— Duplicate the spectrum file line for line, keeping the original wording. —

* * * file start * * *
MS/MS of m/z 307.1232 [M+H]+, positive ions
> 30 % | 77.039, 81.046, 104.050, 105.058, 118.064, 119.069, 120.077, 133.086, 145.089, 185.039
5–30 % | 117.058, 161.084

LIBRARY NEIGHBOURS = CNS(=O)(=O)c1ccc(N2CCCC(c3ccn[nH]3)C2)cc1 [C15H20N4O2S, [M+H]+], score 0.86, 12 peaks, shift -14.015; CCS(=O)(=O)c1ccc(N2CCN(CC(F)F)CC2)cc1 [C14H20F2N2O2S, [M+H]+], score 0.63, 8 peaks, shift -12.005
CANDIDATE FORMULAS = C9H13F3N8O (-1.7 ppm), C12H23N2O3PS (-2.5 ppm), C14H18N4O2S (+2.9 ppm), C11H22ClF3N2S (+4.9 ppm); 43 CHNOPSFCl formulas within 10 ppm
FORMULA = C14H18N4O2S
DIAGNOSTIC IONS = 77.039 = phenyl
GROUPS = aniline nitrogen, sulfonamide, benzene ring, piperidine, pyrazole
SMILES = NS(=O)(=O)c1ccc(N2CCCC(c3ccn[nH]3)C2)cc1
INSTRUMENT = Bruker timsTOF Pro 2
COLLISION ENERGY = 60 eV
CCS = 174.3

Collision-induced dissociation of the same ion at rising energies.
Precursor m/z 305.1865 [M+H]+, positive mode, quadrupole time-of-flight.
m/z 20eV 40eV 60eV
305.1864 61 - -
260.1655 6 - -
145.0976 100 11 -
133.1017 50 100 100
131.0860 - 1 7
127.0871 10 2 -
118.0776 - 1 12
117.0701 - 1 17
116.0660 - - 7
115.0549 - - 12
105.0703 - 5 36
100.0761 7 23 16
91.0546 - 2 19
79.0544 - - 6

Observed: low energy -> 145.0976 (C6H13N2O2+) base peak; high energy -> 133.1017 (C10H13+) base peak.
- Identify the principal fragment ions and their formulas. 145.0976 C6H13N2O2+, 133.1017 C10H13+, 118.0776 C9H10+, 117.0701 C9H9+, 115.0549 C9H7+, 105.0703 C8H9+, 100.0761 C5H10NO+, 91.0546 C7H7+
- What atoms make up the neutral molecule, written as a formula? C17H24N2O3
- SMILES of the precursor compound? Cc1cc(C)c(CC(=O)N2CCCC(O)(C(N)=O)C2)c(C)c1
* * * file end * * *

MS/MS of m/z 307.1232 [M+H]+, positive ions
> 30 % | 77.039, 81.046, 104.050, 105.058, 118.064, 119.069, 120.077, 133.086, 145.089, 185.039
5–30 % | 117.058, 161.084

LIBRARY NEIGHBOURS = CNS(=O)(=O)c1ccc(N2CCCC(c3ccn[nH]3)C2)cc1 [C15H20N4O2S, [M+H]+], score 0.86, 12 peaks, shift -14.015; CCS(=O)(=O)c1ccc(N2CCN(CC(F)F)CC2)cc1 [C14H20F2N2O2S, [M+H]+], score 0.63, 8 peaks, shift -12.005
CANDIDATE FORMULAS = C9H13F3N8O (-1.7 ppm), C12H23N2O3PS (-2.5 ppm), C14H18N4O2S (+2.9 ppm), C11H22ClF3N2S (+4.9 ppm); 43 CHNOPSFCl formulas within 10 ppm
FORMULA = C14H18N4O2S
DIAGNOSTIC IONS = 77.039 = phenyl
GROUPS = aniline nitrogen, sulfonamide, benzene ring, piperidine, pyrazole
SMILES = NS(=O)(=O)c1ccc(N2CCCC(c3ccn[nH]3)C2)cc1
INSTRUMENT = Bruker timsTOF Pro 2
COLLISION ENERGY = 60 eV
CCS = 174.3

Collision-induced dissociation of the same ion at rising energies.
Precursor m/z 305.1865 [M+H]+, positive mode, quadrupole time-of-flight.
m/z 20eV 40eV 60eV
305.1864 61 - -
260.1655 6 - -
145.0976 100 11 -
133.1017 50 100 100
131.0860 - 1 7
127.0871 10 2 -
118.0776 - 1 12
117.0701 - 1 17
116.0660 - - 7
115.0549 - - 12
105.0703 - 5 36
100.0761 7 23 16
91.0546 - 2 19
79.0544 - - 6

Observed: low energy -> 145.0976 (C6H13N2O2+) base peak; high energy -> 133.1017 (C10H13+) base peak.
- Identify the principal fragment ions and their formulas. 145.0976 C6H13N2O2+, 133.1017 C10H13+, 118.0776 C9H10+, 117.0701 C9H9+, 115.0549 C9H7+, 105.0703 C8H9+, 100.0761 C5H10NO+, 91.0546 C7H7+
- What atoms make up the neutral molecule, written as a formula? C17H24N2O3
- SMILES of the precursor compound? Cc1cc(C)c(CC(=O)N2CCCC(O)(C(N)=O)C2)c(C)c1